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A win and a drubbing, where is left politics heading to?

The decimation in Bengal will make general secretary Sitaram Yechury's position vulnerable with in the party
Sitraram Yechury

Kerala has steadfastly held on to the norm of alternating governments after five years. And  this time the beneficiaries are communists. They are back in power after a gap of five years. But the mood in AKG Bhavan, the CPI(M) central committee office in New Delhi must be subdued, if not sombre.

In West Bengal, where the party ruled for more than three decades, the CPI(M) is relegated to third position that too despite a political understanding with Congress. Trinamool Congress has bettered their tally from their 2011 outing.

The severe drubbing comes at a time when there are reports that the top leaders of the CPI(M) are divided on various political issues. When the West Bengal unit of the party suggested an understanding with Congress to fight what they called ‘Mamata tyranny,’ there were many in the central committee who opposed the move, especially members from the powerful Kerala unit.

But in the end, Sitaram Yechury, who had got big support from the Bengal unit in his fight for the post of general secretary, played a crucial role in prevailing upon the central committee  to go in for an understanding with Congress. It was explained as pragmatic line which will help the party in the long run. But as it turned out, it has come as a cropper .

Now this tactics has failed.  Failed miserably. Now what will be in store for Yechury?

Politburo member Brinda Karat answered this, when she was asked what caused such a miserable drubbing in Bengal. She was candid enough, during a debate in a TV channel, that the CPI(M) will ascertain whether the alliance with the Congress caused the party dearly. That means the political line adopted by the general secretary has failed. And going by the communist parties standards, he may have a lot of answering to do.

Brinda Karat is reported to belong to the anti-Yechury camp in the party. At a time when the party is facing a huge identity crisis at national level there is a possibility that the party may be embroiled in ‘inner party’ struggles.

It was in the last party congress held in Vishakapattanam, that CPI(M) decided not to have political alliances for conveniences.

The clout the Bengal unit had with the central leadership will diminish now with this rout. And it will definitely weaken the position of Yechury. On various occasions the position he took on the inner party issues in Kerala has pitched Yechury against the powerful section of the Kerala unit of the CPI(M). His support to veteran leader V S Achuthanandan has antogonised the Pinaryai Vijayan faction, the dominant faction with in the party now.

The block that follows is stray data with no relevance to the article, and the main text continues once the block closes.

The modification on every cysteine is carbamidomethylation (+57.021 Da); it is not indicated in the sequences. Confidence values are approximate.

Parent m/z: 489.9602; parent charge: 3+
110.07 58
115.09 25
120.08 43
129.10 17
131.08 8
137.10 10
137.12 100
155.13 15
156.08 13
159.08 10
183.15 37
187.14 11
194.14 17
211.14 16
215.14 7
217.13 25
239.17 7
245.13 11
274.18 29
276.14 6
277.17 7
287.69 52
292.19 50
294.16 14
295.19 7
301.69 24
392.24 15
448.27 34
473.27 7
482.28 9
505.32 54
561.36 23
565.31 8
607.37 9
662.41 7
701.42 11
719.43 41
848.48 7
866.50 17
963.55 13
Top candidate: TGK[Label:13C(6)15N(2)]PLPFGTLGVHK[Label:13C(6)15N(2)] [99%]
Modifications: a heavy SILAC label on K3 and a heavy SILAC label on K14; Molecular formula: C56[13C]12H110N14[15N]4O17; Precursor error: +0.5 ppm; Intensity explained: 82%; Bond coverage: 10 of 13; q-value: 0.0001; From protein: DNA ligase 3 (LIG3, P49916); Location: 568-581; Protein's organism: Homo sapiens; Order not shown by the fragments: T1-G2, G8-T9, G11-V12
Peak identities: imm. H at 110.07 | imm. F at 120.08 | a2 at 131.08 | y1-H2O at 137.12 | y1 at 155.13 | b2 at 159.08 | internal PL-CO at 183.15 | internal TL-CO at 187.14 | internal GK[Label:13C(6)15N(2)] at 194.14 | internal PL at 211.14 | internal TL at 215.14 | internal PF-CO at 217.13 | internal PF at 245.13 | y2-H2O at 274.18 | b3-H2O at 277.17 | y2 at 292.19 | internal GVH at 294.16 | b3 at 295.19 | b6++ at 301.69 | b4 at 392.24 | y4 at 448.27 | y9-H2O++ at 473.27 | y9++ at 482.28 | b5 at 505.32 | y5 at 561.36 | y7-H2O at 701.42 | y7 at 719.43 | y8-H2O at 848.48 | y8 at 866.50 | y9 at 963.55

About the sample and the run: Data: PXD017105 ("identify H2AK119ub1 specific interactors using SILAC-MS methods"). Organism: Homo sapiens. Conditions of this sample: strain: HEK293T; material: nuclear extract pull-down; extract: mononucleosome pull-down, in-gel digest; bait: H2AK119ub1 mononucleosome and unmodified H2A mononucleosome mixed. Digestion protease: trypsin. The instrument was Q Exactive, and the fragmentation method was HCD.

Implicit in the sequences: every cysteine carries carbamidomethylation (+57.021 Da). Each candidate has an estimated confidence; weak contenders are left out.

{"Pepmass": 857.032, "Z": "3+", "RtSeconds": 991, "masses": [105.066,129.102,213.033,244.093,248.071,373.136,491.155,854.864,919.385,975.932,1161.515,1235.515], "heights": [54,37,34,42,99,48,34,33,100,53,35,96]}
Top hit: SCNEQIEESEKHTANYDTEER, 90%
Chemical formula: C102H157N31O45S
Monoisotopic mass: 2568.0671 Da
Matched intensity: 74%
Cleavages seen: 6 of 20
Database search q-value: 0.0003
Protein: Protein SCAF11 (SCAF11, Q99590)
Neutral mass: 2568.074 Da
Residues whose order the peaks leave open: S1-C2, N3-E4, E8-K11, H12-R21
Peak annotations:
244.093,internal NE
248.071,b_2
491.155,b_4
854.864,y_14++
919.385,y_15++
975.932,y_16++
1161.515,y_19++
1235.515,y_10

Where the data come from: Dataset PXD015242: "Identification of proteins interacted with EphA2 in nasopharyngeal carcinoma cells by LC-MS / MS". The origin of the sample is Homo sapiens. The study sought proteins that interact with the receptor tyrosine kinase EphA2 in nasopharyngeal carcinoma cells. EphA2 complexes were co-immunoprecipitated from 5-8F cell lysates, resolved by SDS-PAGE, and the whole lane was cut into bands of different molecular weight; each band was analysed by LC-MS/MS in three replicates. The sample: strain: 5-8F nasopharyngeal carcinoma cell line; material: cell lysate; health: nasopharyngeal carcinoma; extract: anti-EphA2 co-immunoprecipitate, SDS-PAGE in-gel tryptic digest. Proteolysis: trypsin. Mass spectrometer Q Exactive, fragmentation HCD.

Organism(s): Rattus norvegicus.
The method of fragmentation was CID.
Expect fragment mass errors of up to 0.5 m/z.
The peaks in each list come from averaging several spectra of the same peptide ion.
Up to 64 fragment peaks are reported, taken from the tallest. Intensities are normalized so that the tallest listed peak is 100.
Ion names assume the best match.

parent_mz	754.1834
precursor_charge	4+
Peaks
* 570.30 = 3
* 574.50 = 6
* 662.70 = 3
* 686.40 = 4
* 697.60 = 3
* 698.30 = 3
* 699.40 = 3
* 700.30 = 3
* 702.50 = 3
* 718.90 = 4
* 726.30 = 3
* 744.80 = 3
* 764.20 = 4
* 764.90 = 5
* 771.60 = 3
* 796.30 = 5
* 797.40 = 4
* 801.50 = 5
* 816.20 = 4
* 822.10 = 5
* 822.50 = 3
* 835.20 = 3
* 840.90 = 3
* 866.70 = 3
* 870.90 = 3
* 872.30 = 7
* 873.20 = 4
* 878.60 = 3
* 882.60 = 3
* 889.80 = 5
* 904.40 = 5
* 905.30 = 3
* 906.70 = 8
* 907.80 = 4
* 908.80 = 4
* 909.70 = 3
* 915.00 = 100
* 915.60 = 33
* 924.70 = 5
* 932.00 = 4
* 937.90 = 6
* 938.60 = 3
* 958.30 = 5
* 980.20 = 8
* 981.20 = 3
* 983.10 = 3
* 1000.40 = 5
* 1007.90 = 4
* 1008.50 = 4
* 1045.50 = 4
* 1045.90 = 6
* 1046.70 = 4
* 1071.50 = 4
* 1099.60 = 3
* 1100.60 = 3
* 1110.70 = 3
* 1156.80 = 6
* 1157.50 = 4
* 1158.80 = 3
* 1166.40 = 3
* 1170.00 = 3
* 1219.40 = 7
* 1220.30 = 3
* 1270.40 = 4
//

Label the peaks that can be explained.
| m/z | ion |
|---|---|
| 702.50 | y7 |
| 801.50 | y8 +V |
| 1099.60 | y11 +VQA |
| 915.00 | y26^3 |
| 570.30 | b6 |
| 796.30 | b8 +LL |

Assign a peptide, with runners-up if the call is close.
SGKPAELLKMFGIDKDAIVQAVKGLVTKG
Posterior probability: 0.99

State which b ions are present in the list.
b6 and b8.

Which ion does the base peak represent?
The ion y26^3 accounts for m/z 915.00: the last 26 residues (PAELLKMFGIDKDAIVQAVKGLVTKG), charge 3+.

In the ensuing crisis what will CPI(M) do  to make it politically relevant?

Victory in Kerala is a solace for the supporters not only of the left movement but also those who oppose the neo-liberal developmental model being pursued by successive governments at the centre.

With an antagonistic government at the centre, how far Kerala will able to pursue an alternative model of governance remains to be seen. Not only that, even some powerful leaders in the CPI(M) seems to subscribe the neo liberal ideas on development.

If the party has now decided not to have any truck with bourgeois party does it stand any chance of making it a political force to reckon with?  Traditional communist wisdom says that non- parliamentary activities is more important for a Marxist party than winning elections.

But what makes CPI(M) position more vulnerable is that in recent past it has not been able to undertake any big movement which has captured the imagination of the youth.  If the CPI(M) decide not to have any truck with any parties, then it will be very difficult for the party to stay in the mainstream.

But going by the recent history, the party leaders are more interested to settle scores with each other than drawing a more pragmatic political line.

 

 

 

 

 

 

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